Custom WordPress themes are not always the panacea of proprietorship as they are often sold.
Sometimes, custom themes can become a pain in the tuches, as I recently learned from a client.
This client had a theme built for her music business by a design company that she is not interested in working with anymore. It seems there was a language difference and she had a difficult time communicating with the developers. She wanted my help to update the site and make some necessary changes.
Everything was going well until she decided to add some widgets to her sidebar. But, oops, there was no sidebar. The side menu on the left side of page was not accessible on the widgets page but actually coded into the theme somewhere. Where? I didn’t know. I’m not a developer.
Then we worked on her posts. She had created a post but when she tried to preview it, she got a 404 Error notice from Hostgator. This happens every time she posts, she told me. She could not view the post until it was published. Hostgator told her the problem was not on their end, that something in the coding prevented her preview.
And this was a theme she paid a lot of money for. It’s a nice theme, clean and simple, with good functionality that probably didn’t exist in plugins when it was built.
But now she wanted to make changes and found, to her dismay, that she would need to deal with the developer with whom she was uncomfortable working.
Which brings me to the eternal quandary about creating a WordPress website:
To use a premium or custom theme, that is the question
Essentially, choosing a theme is like buying a house.
- Free themes are like fixer uppers that require ongoing investment of time and money. $0
- Premium themes are move in-ready, with special rooms prepped for improvement. $40-100
- Custom themes are like parcels of land where you’ll build the house from the ground up and have everything you want. $2,000 +
When choosing a WordPress theme, you have to know your budget for time and money, as well as where your future lies.
To consider whether to purchase a custom WordPress theme over a premium theme, it’s important to understand the reality behind the hype.
Custom themes make your site look unique
There are currently over 1 billion websites on the Web. What are the chances of anyone noticing that your site looks like another?
And, with the conventions of basic web design fairly established, how far do you want to veer from the norms?
Also, with trends for web design ebbing and flowing the way they do, why lock yourself into a design style that might suddenly become so last year?
Opting for a custom WordPress theme presumes that you will never want to change to look or functionality of your site.
Custom themes have cleaner code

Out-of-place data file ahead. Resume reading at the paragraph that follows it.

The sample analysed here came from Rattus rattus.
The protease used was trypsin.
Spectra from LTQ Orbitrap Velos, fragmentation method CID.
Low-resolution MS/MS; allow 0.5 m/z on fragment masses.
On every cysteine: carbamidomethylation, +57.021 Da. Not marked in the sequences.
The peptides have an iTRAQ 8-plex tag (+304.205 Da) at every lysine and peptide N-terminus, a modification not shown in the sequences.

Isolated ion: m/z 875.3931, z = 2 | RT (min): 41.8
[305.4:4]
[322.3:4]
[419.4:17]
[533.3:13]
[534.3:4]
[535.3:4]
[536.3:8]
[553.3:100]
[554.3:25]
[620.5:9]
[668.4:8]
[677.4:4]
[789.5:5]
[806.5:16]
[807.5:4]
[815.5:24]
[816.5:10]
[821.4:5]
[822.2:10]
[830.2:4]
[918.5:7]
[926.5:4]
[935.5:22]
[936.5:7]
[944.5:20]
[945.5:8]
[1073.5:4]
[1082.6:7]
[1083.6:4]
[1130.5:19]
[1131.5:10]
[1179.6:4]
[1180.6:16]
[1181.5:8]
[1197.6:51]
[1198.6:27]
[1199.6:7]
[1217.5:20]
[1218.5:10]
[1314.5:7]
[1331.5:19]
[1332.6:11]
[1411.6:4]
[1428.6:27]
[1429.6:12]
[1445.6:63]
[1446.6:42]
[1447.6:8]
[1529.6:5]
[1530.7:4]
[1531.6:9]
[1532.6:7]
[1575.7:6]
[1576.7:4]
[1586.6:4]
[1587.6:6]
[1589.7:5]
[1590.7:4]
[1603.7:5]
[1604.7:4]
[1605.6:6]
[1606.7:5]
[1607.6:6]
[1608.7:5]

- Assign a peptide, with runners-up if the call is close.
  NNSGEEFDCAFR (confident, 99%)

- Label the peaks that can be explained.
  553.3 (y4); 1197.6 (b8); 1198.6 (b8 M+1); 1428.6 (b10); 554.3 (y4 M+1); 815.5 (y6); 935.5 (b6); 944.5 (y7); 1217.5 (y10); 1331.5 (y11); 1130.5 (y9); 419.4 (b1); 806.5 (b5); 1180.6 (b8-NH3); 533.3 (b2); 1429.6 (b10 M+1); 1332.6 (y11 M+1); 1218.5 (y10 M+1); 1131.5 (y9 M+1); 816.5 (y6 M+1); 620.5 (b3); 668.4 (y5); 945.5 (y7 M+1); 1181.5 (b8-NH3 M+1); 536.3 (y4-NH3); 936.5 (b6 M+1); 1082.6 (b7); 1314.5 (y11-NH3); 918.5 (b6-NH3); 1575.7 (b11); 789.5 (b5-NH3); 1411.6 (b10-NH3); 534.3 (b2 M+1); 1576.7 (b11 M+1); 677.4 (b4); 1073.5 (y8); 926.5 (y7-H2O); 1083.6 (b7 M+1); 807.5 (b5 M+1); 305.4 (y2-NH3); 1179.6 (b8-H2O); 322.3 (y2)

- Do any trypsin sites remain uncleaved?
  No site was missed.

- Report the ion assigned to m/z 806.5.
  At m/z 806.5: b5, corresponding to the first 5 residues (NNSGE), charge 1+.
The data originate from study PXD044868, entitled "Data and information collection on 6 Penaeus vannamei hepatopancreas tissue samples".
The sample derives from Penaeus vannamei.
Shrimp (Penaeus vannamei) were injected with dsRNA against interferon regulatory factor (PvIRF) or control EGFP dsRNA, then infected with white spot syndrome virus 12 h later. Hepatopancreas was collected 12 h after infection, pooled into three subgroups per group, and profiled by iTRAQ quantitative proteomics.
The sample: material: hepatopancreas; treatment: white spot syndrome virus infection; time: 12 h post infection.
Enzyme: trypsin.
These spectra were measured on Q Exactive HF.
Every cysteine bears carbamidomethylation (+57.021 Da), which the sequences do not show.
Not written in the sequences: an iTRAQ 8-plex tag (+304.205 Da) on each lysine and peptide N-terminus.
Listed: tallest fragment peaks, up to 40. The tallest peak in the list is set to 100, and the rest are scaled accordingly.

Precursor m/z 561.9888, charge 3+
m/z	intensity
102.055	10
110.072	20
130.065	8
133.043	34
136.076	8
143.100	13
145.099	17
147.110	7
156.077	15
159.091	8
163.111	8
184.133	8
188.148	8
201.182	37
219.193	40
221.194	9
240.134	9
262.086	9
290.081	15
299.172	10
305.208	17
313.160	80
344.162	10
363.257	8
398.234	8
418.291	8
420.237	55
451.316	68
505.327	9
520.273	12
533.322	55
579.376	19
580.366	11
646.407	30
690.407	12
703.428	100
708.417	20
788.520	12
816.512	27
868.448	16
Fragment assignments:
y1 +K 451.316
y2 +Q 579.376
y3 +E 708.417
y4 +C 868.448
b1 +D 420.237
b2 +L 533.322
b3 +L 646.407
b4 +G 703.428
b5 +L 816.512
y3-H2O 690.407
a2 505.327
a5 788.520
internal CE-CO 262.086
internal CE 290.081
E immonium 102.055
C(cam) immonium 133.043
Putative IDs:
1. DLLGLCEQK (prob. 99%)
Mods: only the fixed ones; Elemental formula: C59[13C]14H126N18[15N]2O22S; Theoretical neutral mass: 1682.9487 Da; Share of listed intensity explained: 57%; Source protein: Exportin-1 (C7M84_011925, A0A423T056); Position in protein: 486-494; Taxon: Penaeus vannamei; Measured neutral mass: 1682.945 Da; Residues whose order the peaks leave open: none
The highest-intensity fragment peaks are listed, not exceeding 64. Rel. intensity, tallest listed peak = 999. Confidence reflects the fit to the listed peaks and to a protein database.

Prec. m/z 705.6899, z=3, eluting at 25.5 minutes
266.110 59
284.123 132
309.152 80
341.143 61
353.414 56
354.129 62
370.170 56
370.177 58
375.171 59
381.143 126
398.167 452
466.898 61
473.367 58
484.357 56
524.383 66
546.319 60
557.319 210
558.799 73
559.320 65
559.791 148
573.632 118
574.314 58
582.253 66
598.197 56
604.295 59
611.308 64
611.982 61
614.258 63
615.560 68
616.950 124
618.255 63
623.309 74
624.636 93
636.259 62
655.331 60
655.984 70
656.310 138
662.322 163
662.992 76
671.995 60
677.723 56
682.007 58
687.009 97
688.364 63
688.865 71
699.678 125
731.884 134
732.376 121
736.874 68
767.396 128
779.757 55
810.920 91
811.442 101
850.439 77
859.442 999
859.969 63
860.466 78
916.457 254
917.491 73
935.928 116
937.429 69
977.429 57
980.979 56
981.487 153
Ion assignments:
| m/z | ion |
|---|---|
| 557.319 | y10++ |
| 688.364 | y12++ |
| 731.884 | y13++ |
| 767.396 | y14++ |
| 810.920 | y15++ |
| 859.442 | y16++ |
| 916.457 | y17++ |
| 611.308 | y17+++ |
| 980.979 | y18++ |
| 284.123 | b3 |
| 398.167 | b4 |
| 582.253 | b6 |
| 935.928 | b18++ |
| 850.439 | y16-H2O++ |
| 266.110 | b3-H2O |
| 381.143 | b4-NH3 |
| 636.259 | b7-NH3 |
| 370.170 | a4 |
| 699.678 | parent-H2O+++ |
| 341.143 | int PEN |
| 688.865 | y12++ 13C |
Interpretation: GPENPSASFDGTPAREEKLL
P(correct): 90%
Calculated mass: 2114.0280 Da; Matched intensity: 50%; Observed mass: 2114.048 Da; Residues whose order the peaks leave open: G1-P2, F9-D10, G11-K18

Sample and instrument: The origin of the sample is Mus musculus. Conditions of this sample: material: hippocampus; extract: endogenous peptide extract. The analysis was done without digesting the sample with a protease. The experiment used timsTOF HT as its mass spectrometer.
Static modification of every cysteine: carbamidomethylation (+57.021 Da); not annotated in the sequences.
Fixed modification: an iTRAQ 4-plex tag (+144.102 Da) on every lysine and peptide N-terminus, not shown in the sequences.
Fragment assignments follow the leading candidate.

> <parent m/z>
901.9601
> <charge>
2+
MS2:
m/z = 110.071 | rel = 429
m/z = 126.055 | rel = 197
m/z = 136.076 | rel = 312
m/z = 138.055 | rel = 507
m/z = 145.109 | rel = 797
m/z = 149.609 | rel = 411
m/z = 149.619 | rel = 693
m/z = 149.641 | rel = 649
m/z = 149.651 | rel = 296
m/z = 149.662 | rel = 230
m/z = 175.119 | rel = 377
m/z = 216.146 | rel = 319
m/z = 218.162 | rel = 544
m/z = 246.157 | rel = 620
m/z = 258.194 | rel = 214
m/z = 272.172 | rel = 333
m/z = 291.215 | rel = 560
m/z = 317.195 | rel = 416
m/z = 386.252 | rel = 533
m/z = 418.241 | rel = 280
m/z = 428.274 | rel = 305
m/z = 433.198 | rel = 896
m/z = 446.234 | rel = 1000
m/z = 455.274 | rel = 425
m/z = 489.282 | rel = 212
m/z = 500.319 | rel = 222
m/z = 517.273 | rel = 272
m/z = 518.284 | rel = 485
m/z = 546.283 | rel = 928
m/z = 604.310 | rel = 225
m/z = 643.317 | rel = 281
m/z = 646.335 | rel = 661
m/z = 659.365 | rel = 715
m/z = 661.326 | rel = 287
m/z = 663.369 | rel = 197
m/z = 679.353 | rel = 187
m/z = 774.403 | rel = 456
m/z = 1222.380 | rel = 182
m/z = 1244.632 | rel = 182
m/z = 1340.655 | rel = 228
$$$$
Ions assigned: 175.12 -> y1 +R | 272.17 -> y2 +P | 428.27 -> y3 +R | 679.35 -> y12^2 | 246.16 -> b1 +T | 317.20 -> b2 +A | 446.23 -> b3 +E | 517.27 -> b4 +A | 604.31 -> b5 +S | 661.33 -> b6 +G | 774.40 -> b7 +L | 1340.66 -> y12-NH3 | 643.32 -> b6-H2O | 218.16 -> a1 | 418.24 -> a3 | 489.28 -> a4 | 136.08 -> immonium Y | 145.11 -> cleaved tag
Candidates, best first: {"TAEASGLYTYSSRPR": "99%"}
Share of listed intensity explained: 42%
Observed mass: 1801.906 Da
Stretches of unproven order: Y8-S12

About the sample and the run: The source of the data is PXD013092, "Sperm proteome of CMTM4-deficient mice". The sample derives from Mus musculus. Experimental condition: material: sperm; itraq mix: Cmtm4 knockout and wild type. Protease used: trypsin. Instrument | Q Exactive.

It may be true that premium themes contain exterraneous code – to cater to a wide variety of users – which may slow the site down, but that doesn’t mean that code cannot be cleaned up later.
The code in a custom theme may be “clean” but it may not be as functional as the developers promise, as my client found out after the fact.
And, what if the needs of the site change over time? What if the user decides she wants a footer after all. Instead of just checking a “Show Footer” checkbox in her premium theme options, she will need to go back to the developer and pay them to alter the code.
Getting customer support
Everyone talks big about offering support, but where is the better support found?
Is it in a theme mill that cranks out themes for the masses and employs dedicated support personnel?
Or, does better support come from the little design studio that made your theme to order, where the developer is now onto the next project and would rather not talk to you?
Complicate that with a language barrier to understand why my client is loathe to deal with her theme developer.
Getting what you pay for
Conventional wisdom says, you get what you pay for, as if the best things in life are worth a long wait and high cost. This is the biggest argument used in favour of custom WordPress themes.
The reality is, you wait a long time and pay thousands of dollars for a theme designed specifically for your site that has been road tested by no one, may soon go out of style, and cannot be easily customized by anyone but a developer who will then charge $100 an hour to update it according to your constantly changing needs.
If you call that value, I have rare Beany Babies to sell you.
Premium vs Custom WordPress Themes
The next time you consider whether to purchase a proven premium theme or to strike out on the road less traveled with a custom WordPress theme, ask yourself this: are you going to use the theme for a long time, or do you want more nimbleness in how your site changes with the times.
Otherwise you might end up a frustrated client, seeking another developer to customize your site.
How about you? Are you happy with your custom theme? Can you contradict any of my statements? I’d love to hear it.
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